“Eat your breakfast and cultivate original thought.” That was my advice to my son this morning.
You see, Elliot is a loquacious 14 year old. He loves being clever; he loves to make people laugh. He’s got a great, wry sense of humor, and he has a near photographic memory. He — like many of us — seeks the funny bits on the web. Except he scours the Internet for memes, clips, and videos, and more often than not memorizes them. He then tries out the material on those around him, rephrasing here or there to make the joke sound like his own.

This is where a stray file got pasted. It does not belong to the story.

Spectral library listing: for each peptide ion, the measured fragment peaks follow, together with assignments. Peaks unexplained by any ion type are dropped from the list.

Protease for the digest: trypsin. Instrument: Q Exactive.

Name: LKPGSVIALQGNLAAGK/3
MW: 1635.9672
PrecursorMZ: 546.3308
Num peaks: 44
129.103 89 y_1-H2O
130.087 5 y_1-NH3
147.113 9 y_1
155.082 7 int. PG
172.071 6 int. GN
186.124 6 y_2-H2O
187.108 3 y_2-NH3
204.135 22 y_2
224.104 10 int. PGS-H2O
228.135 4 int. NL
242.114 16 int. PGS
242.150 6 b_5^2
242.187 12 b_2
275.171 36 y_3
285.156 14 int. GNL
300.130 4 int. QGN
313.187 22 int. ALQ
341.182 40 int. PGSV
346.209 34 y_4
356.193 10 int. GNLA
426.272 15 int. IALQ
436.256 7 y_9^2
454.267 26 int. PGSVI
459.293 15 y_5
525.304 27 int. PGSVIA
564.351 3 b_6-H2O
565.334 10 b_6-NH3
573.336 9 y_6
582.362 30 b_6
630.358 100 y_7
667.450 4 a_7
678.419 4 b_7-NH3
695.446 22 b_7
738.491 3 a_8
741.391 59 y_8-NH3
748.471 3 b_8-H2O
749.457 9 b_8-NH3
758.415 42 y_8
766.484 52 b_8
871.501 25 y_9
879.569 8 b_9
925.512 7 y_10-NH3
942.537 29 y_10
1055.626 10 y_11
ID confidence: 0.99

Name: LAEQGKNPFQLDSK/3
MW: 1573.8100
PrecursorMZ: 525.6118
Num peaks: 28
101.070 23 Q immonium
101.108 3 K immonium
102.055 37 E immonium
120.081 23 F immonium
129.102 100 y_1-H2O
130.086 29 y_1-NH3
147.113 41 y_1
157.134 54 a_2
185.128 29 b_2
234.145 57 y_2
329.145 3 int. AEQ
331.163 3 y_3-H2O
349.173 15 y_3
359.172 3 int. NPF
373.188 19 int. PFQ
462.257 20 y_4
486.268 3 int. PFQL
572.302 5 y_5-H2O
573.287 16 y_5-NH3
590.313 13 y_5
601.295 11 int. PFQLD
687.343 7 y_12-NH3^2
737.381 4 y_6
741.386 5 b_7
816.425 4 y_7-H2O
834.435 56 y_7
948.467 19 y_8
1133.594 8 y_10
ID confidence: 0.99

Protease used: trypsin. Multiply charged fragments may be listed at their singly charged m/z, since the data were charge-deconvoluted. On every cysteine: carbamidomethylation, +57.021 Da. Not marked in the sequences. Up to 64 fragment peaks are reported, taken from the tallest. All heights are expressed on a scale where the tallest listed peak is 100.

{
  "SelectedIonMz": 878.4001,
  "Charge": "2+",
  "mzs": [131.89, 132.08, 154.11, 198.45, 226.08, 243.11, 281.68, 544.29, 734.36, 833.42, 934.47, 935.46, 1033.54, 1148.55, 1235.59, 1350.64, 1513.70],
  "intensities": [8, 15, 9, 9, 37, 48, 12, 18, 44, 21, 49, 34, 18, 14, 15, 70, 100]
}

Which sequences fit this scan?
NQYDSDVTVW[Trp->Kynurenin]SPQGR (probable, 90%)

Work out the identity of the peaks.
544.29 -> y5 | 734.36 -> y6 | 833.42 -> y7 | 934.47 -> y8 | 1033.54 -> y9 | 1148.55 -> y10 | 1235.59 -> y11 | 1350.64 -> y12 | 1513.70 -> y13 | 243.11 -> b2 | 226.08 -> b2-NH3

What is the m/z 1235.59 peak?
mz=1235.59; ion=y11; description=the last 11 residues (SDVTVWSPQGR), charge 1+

I know that imitation is the highest form of flattery. I know that all artists start by copying their masters. I know that he is well on his way to gaining the education and insight it takes to do social commentary in a humorous manner, but he’s not there yet. I do believe, however, that he is on his way. We see him growing incrementally. He no longer spouts edicts and doctrines and things that may or may not be facts. He proclaims less in black and white on the biggies like politics and religion. He judges less outwardly and thinks more inwardly. Granted, he still often speaks before he thinks, and frequently from a position of ignorance or misinformation, but he’s a 14 year old boy, and it’s to be expected. Our job is to keep guiding him in the right direction, to keep challenging him, and to keep encouraging him. Sometimes, though, my job is just to get him to stop talking long enough to eat his breakfast.